“Sancta’s a multicultural family with the deepest sense of community”

German Exchange Student, Jannicke Martin, reflects on her time at Sancta

July 2020

Home: Germany

Degree: Bachelor of Social Sciences, Leiden University, Netherlands

Arrived in Australia: July 2019

Departed Australia: December 2019

Road to Sancta

Coming from Europe, I was tired of only learning about trans-Atlantic relations rather than having a more holistic education about global politics. Sydney offered me a wider spectrum of courses and a less Eurocentric perspective. Plus, Sydney itself is also pretty nice. Right off the bat, Sancta seemed like the place to be when it came to combining a great study abroad experience with an even greater diverse social environment.

Differences between life in Germany and Australia

The three main differences were: the weather, the attitude towards life, and the spiders. The first two are definitely an upgrade, but the latter… not so much.

Favourite things about Sydney

There is not one single thing or place that stood out to me (they were all special). What was most memorable is that Sydney represents a feeling of life that is filled with happiness and positivity. It’s hard to put into words but the people that truly connected with the city will know what I talk about.

Jannicke (right) enjoying Sancta’s Vale Celebrations


Favourite things about Sancta

The people. Before coming to Sancta, I watched a promotional video in which one of the girls said that she had found a family away from home. In my head, I didn’t really believe that it would be possible to form such deep and meaningful connections in just one semester. But it was and I am so grateful for that.

Standout memories of Sancta

Literally anything from Egg Run, to long formal dinners, to ice-skating at Formal, to the Vale dinner, to sitting in the Quad, to simply being able to walk down a hallway and see my best friend. Because with the right people, the actual activity doesn’t matter.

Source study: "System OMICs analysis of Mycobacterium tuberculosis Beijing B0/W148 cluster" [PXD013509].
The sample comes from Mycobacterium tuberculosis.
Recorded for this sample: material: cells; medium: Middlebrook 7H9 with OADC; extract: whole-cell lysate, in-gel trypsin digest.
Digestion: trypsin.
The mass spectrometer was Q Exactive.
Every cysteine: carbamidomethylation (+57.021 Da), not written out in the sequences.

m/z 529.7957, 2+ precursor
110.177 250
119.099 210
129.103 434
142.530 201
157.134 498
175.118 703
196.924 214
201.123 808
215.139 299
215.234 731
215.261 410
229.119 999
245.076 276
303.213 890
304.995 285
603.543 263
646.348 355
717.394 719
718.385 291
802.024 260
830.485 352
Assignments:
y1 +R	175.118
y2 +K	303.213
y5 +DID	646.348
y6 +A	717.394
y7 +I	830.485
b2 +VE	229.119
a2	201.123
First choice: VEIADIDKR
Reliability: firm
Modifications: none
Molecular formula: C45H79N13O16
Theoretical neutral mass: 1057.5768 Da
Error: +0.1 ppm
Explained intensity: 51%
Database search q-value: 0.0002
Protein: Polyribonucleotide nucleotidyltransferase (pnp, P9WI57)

How did you get involved in the community?

Together with other international students, especially the American students, we planned the very first Sancta Halloween!

What was the hardest adjustment you had to make?

I think the hardest adjustment was getting used to the breakfast and dinner times. Everyone, especially my buddy and the RAs, was very helpful in helping me get settled and finding my way.

Advice for future international students

Just to enjoy themselves and try to go to every Sancta event to really feel the Sancta spirit.

Jannicke (right) and friends cheering on Sancta


If a tourist had 24 hours in your home city, what tips and advice would you give them?

To take a stroll along the harbor and take pictures from the platform on the Elbphilharmonie. Find the Poggenmühlenbrücke and explore the old Speicherstadt. Afterwards, have a coffee by one of the many canals in the city centre and finish the day with a nice dinner at the Alster. For evening activities, go to the Reeperbahn. Not only did the Beatles become famous here but the street is also known as the world’s most sinful mile.

Moving forward from Sancta

I was able to graduate with honours from my home university and I am currently working at Germany’s Permanent Representation to the EU. I hope to do a master degree and return to Australia very soon (once the pandemic has loosened its grip).

Homesickness, culture shock and anxiety are common experiences for many international students. How did you manage this aspect of your experience?

Just be vocal about it because chances are the person you are talking to experiences the same and can share their remedies with you.

If you could sum up Sancta in a few words, what would you say?

A multicultural family with the deepest sense of community.

Do you have a message for the Sancta community?

Thank you for letting me be part of something fantastic which I will carry with me for a very long time.


Read more about Sancta’s international students